Don't Pretend to Work -- and Don't Let Them Pretend to Pay You
My first clue that conflict could be downright silly came to me in a real, old-fashioned soda fountain -- part of my boyhood in 1950s Jacksonville, Florida.
My Mom and my Aunt Agnes had been shopping with their kids: me, my sister Jennifer, and cousins Jack and Kathy. Jack and I were around 8 or 9; our sisters were a few years younger. The soda fountain in the neighborhood drug store seemed as good a place as any for a break so we all settled in at the counter.
It was a typical hot and humid North Florida day; a nice cold drink would really hit the spot.
When the waitress ("server" wouldn't become a term for several decades) brought our orders, she accidentally switched the girls' drinks: Kathy got Jennifer's Pepsi, Jennifer got Kathy's 7-up. It happens.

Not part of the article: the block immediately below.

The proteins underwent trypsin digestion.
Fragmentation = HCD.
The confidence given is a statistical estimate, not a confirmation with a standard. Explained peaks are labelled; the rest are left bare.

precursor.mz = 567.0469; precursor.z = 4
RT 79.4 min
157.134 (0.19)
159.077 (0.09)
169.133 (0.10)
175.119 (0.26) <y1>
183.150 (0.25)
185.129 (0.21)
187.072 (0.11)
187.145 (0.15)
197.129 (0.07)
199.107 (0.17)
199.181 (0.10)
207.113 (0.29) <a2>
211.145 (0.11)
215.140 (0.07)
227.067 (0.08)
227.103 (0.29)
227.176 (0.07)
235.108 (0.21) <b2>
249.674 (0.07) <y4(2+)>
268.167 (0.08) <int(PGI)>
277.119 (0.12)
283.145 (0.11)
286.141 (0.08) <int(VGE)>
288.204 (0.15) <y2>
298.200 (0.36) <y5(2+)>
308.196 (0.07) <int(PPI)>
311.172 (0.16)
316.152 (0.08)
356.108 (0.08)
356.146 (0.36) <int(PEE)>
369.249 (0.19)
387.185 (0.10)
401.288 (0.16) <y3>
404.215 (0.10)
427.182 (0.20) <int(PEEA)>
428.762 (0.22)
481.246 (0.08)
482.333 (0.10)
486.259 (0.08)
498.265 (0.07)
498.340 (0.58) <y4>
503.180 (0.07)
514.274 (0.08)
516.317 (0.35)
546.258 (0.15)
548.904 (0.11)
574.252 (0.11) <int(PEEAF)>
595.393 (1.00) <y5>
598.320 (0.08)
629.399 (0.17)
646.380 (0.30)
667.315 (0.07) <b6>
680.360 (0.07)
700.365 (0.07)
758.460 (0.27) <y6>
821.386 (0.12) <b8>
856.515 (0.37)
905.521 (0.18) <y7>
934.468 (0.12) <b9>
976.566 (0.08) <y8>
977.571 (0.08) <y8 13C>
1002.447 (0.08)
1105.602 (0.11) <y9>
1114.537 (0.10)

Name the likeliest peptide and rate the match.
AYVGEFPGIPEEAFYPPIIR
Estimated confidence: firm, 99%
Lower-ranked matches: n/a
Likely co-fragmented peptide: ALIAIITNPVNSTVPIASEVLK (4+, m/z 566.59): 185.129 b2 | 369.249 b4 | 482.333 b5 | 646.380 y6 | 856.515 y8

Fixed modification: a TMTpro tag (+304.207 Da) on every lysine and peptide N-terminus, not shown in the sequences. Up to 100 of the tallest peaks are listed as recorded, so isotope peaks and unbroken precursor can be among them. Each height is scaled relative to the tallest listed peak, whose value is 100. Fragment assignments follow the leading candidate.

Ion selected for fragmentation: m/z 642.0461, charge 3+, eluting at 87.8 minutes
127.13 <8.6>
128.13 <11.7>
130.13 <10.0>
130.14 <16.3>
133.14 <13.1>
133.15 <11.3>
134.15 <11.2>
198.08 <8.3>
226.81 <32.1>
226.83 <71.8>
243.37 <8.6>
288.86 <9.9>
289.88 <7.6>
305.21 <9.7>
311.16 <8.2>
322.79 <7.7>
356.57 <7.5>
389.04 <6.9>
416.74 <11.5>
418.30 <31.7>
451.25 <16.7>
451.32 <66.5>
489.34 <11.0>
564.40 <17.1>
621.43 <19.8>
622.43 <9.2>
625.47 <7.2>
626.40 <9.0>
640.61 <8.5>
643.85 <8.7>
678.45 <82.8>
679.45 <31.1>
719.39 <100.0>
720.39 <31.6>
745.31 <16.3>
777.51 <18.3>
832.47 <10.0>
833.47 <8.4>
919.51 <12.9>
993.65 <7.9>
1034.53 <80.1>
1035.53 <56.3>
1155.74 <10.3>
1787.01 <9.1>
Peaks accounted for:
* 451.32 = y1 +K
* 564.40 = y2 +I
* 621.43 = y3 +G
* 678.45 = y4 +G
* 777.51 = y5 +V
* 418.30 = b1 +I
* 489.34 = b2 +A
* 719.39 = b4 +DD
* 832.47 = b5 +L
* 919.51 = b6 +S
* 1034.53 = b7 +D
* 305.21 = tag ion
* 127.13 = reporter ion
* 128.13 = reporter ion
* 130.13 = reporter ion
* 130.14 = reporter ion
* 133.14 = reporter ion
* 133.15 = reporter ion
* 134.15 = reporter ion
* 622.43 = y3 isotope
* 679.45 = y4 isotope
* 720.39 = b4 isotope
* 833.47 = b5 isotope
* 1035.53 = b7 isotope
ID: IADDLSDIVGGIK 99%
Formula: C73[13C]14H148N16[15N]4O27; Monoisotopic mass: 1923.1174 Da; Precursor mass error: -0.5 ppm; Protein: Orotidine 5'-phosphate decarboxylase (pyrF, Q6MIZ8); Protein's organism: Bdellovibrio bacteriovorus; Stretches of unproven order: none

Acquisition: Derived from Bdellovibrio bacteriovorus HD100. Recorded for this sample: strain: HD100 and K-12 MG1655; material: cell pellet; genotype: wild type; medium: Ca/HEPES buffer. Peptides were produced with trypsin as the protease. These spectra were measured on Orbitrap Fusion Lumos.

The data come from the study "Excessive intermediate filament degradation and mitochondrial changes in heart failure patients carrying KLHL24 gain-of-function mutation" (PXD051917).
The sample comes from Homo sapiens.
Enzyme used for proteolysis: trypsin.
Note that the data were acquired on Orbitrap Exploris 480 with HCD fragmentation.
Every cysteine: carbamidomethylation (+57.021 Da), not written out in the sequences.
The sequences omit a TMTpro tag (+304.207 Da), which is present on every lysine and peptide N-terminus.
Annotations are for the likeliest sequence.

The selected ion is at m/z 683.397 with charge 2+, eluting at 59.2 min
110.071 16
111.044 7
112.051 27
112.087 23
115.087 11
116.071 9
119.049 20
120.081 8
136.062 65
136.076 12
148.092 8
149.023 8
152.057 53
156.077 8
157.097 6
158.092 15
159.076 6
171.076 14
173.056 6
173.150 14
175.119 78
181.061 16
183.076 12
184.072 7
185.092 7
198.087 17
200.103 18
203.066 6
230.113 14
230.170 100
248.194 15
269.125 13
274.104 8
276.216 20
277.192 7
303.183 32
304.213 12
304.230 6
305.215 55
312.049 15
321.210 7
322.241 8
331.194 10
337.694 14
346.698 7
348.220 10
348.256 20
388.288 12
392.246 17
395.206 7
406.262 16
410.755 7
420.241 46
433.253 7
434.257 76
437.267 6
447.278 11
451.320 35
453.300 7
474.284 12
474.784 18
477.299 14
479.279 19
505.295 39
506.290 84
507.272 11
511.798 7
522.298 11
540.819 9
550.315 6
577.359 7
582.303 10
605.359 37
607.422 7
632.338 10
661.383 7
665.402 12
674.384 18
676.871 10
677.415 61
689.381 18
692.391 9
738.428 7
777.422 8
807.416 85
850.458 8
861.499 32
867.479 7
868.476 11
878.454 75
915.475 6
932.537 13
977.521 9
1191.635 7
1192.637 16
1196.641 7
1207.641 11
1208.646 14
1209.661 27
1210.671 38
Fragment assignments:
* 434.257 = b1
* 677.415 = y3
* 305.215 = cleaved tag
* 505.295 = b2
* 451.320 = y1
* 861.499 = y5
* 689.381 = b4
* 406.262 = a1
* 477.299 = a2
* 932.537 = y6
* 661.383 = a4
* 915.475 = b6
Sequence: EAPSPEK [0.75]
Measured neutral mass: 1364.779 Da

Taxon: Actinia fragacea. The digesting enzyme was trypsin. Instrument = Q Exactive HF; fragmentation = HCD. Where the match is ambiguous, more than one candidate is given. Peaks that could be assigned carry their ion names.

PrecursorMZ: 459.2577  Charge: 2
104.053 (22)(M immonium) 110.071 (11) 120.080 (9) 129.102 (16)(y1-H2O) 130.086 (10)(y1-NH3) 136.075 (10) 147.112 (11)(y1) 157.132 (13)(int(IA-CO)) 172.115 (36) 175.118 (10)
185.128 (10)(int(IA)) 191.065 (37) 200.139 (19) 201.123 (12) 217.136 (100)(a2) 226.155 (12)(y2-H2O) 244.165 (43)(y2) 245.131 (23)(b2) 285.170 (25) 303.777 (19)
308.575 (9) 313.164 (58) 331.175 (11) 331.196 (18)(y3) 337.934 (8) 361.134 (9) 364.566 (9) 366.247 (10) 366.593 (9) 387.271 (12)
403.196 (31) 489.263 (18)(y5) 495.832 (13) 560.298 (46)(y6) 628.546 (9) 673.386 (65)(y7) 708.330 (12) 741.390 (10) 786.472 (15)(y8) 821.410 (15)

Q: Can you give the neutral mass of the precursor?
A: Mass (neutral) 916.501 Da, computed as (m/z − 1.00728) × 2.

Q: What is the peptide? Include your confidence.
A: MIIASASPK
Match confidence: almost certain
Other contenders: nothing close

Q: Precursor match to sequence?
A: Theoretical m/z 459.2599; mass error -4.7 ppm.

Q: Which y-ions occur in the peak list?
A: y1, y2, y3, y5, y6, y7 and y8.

Kids are quick to spot an injustice, and we were no exception. Each of the girls took it as a personal outrage that not only did she receive the WRONG drink, but her cousin had gotten what SHE wanted instead! Oh, the horror!
Our culture encourages us to believe that others can and should define our value -- starting with the feeding frenzy for "good grades" and leading up to "The job pays $XXX" as you are shown to your cubicle.